Are there times when you don’t have enough money in the bank account to pay the bills, wages or the ATO? Does this cause you to freak out about your cash flow?
There are several times during the business lifecycle when cash flow challenges will arise unless you have a sufficient buffer of funds in the bank to carry you through these times.
One circumstance is during periods of growth when you’re required to pay out costs before the higher revenue is received into your bank account. This could be the need to pay additional wages when the income from their work isn’t received until 30 or 60 days later.
Another circumstance is when your clients or customers delay paying their invoices to you. This frequently happens in the construction industry but can happen to anyone.
Let’s face it, cash flow challenges are part of doing business. It’s a struggle during those time periods but there are 3 steps you can take to minimise the impact of a shortage of money....
I may not be the first person to call the elephant in the room. But I am the first person to call the numbers.
Are you treating numbers like elephants in the room, where they are looking at you while you try your best to ignore them?
What is it about the numbers that freaks you out?
I’ve found the top 7 reasons why people don’t look at the numbers
This usually arises when you’re struggling; cash flow is a challenge, you’re stressed out, losing sleep at night and worrying about how to pay the wages, the rent, the bills and taxes. When times are tough, and you already know that, the last thing you want to do is look at the numbers and make yourself even more depressed when you see just how bad the situation is.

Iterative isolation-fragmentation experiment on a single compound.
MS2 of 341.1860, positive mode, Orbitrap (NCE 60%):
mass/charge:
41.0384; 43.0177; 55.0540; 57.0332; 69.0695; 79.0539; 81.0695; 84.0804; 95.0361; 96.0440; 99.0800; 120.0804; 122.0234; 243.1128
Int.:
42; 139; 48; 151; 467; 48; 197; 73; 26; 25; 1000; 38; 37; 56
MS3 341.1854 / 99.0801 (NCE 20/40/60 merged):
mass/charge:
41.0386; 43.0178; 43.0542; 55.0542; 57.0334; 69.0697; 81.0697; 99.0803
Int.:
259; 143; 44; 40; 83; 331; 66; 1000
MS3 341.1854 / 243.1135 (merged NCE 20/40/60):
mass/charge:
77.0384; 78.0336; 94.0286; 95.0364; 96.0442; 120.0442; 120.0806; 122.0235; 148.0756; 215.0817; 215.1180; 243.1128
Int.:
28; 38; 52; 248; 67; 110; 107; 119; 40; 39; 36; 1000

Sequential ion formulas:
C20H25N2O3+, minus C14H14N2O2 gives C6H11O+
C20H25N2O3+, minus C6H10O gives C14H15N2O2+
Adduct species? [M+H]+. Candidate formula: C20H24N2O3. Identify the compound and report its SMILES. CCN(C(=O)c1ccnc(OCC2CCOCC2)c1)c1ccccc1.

A lack of knowledge is the cause of many a case of numbers being ignored. The reality is that the vast majority...
It’s time to spring clean your business by reviewing your goals for the future. Consider what impact it has on your budget and financial results.
Spring is in the air; the early flowering trees are putting on their beautiful display and the days are getting longer and warmer. In the natural world, spring is a time of new beginnings, deciduous trees come to life with green shoots and many animals give birth to their young.
Growing up in Canada, spring was a special time when the snow melted, the temperature climbed above freezing and it was time to get the bicycle out again. Spring felt like a release. both a release from winter and from school, even though I loved school. It meant freedom was around the corner, long summer days, bike riding on the prairies, and exploring the world around where we lived.
It was a truly magical time.
Whilst as an accountant I tend to work in financial years and quarters, I still do whatever I can to recapture that sense of freedom when spring...
Dealing with inventory is the trickiest part of accounting. It is imperative that you match the sales revenue with the purchase costs that relate to those specific sales for your accounting reports to be accurate.
If you have an accounting system that handles inventory you’re well on the way to accurate reports, but I’ve found that many businesses don’t have this and as a result, their accounting reports are not showing their true gross profit and net profit.
My top 3 tips for dealing with inventory are:
Add doing a stocktake to your end of month checklist and do it without fail. Create a list of your inventory items and manually count how many you have on your premises on the last day of the month. Ideally, create this in a spreadsheet so you can enter the inventory count. This will then automatically calculate the value of your inventory.
The reason for this is that if you’ve purchased stock in a...
I often use the phrase “follow the dots” about accounting processes. Bookkeeping processes were designed many years ago and while the systems we use have changed, the fundamentals haven’t.
Once you have your accounting system set up and running for a few months, it’s mostly just doing the same as the transactions previously; hence “follow the dots”.
When you have procedures documented, your team and new team members can undertake the task by following the procedure.
Yes. There are times when they are necessary for showing information in a different way. However, they shouldn’t be used to replace your accounting system; rather as an addition to it.